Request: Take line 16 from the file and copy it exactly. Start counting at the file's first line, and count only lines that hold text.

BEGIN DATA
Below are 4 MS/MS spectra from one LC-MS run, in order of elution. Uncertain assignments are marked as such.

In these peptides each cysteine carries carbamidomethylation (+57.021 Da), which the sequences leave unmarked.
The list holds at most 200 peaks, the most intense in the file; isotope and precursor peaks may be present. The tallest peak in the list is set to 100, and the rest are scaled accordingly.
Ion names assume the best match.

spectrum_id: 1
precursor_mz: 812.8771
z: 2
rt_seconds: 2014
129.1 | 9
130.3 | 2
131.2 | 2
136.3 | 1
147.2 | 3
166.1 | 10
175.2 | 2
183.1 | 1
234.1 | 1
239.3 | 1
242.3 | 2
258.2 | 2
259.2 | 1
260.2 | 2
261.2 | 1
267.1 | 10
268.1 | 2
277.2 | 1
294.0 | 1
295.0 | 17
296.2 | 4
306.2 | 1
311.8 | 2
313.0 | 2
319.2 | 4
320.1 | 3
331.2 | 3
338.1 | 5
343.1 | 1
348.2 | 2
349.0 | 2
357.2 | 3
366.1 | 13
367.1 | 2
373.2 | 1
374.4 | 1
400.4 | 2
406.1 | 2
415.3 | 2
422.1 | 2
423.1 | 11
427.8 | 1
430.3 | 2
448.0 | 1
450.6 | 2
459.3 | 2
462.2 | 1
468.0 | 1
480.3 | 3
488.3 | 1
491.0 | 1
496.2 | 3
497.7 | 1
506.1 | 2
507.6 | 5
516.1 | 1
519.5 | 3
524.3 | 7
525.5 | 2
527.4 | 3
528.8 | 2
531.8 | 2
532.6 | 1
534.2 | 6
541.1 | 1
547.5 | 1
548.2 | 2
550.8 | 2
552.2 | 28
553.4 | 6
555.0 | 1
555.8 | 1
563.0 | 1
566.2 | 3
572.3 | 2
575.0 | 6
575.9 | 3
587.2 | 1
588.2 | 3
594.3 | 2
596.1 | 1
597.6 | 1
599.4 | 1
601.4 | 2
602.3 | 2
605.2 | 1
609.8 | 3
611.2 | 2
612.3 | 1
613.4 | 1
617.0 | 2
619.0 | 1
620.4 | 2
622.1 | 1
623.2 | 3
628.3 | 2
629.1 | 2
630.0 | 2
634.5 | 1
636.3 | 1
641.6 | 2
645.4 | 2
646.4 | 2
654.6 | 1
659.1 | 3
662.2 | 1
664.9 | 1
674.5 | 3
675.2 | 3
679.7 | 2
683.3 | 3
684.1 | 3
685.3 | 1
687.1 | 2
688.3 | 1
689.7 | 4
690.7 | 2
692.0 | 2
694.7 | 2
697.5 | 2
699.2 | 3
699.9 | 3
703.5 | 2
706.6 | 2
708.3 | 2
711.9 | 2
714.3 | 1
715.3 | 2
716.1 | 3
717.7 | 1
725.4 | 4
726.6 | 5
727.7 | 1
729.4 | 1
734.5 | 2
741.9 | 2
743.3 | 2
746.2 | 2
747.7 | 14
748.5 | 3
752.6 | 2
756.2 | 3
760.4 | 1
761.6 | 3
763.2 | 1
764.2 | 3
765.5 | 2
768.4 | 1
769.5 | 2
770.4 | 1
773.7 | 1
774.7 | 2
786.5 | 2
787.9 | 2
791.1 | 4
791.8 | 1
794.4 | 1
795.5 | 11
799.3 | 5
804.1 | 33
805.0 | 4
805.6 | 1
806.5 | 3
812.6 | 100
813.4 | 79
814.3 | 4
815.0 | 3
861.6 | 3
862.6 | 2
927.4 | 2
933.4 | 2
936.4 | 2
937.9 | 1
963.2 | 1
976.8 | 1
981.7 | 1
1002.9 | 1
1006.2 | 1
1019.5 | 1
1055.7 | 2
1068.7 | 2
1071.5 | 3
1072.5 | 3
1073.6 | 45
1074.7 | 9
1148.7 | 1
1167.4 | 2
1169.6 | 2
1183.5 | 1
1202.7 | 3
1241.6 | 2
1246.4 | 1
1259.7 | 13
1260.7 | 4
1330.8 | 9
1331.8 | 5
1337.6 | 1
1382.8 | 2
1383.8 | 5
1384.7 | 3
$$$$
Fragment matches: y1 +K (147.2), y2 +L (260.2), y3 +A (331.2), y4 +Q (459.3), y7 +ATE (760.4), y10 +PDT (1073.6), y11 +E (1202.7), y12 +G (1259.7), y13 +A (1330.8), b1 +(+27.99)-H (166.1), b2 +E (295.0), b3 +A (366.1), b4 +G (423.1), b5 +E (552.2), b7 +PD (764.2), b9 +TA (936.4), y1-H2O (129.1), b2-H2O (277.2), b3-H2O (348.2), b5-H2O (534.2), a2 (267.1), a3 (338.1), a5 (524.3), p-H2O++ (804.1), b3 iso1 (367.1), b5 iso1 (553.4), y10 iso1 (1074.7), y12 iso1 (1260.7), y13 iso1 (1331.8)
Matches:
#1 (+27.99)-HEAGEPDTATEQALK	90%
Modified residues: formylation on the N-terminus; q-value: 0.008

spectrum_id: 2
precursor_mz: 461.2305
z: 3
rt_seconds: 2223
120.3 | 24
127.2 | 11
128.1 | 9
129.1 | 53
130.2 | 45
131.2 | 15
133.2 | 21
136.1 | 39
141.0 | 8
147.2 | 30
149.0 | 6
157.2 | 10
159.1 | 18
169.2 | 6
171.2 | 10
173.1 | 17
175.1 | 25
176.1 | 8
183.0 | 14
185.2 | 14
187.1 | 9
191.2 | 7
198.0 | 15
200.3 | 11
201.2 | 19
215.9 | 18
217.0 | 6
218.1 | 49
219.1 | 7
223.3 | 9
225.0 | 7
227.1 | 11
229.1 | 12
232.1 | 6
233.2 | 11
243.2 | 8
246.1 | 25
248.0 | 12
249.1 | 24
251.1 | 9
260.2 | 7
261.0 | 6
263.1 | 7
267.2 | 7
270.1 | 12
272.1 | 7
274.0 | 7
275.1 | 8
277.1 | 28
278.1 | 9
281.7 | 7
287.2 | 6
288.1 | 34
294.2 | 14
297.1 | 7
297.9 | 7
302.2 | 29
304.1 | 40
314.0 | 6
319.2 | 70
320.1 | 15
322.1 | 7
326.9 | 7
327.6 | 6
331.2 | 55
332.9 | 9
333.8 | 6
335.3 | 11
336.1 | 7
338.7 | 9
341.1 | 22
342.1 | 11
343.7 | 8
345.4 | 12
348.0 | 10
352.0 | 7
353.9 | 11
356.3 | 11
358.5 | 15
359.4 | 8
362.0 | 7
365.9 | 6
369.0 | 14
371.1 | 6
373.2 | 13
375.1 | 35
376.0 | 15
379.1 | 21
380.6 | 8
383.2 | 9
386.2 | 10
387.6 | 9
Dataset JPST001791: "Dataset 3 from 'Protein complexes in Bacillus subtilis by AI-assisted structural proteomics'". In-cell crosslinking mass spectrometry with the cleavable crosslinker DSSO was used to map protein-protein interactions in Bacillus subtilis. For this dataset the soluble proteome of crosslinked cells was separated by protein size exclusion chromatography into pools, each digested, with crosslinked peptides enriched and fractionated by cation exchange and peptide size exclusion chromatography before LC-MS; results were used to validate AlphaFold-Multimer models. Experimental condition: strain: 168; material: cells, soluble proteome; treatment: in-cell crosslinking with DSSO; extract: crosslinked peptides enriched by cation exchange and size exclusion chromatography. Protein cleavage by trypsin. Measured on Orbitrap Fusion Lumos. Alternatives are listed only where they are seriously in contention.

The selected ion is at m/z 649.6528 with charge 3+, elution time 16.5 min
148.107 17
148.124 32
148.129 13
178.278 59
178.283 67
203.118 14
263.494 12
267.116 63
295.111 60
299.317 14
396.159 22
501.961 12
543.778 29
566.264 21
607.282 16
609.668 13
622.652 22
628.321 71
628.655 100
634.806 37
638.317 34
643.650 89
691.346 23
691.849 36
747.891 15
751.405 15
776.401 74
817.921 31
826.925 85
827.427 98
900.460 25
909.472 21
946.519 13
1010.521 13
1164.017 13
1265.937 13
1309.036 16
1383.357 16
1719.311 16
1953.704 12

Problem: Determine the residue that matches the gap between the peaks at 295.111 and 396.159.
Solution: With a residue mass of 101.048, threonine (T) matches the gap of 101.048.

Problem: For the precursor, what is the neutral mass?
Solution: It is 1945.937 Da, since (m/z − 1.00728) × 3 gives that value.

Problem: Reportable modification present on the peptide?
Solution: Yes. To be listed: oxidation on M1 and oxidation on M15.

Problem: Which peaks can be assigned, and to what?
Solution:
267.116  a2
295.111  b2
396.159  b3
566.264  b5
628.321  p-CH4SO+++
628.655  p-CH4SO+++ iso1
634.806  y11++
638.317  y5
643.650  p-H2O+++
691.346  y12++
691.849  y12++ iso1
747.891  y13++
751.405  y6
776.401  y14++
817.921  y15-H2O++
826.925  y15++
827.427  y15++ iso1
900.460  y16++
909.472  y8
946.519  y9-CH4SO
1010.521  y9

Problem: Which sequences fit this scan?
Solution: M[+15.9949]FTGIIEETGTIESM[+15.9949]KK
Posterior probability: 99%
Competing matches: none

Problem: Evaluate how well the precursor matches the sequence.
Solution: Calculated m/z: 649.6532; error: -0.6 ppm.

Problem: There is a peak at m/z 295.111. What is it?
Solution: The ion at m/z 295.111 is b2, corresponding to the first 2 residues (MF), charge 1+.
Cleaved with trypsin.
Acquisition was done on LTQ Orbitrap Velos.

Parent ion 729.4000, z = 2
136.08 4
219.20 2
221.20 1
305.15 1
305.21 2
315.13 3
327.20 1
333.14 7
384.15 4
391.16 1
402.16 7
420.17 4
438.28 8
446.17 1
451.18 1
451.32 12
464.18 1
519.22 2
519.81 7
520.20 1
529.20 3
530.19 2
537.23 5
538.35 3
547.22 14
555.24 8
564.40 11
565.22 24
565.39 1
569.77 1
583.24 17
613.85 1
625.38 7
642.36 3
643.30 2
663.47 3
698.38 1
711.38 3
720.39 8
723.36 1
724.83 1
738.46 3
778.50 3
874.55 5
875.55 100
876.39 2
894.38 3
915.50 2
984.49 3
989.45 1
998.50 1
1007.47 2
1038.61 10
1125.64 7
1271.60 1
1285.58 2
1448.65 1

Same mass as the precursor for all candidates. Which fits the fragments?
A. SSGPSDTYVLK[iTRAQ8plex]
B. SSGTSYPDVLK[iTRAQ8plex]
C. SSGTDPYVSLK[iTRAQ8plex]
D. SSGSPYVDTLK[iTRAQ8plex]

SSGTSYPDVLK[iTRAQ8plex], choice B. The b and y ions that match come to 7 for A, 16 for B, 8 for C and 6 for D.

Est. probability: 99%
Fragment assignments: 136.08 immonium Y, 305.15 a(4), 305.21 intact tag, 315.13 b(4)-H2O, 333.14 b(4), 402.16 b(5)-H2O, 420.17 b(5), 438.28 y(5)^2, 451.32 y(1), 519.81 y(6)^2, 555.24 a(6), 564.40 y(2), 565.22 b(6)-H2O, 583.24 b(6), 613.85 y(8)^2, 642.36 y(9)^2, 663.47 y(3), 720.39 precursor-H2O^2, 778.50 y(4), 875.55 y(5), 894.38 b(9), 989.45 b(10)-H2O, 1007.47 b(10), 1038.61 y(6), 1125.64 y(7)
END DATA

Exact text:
183.1 | 1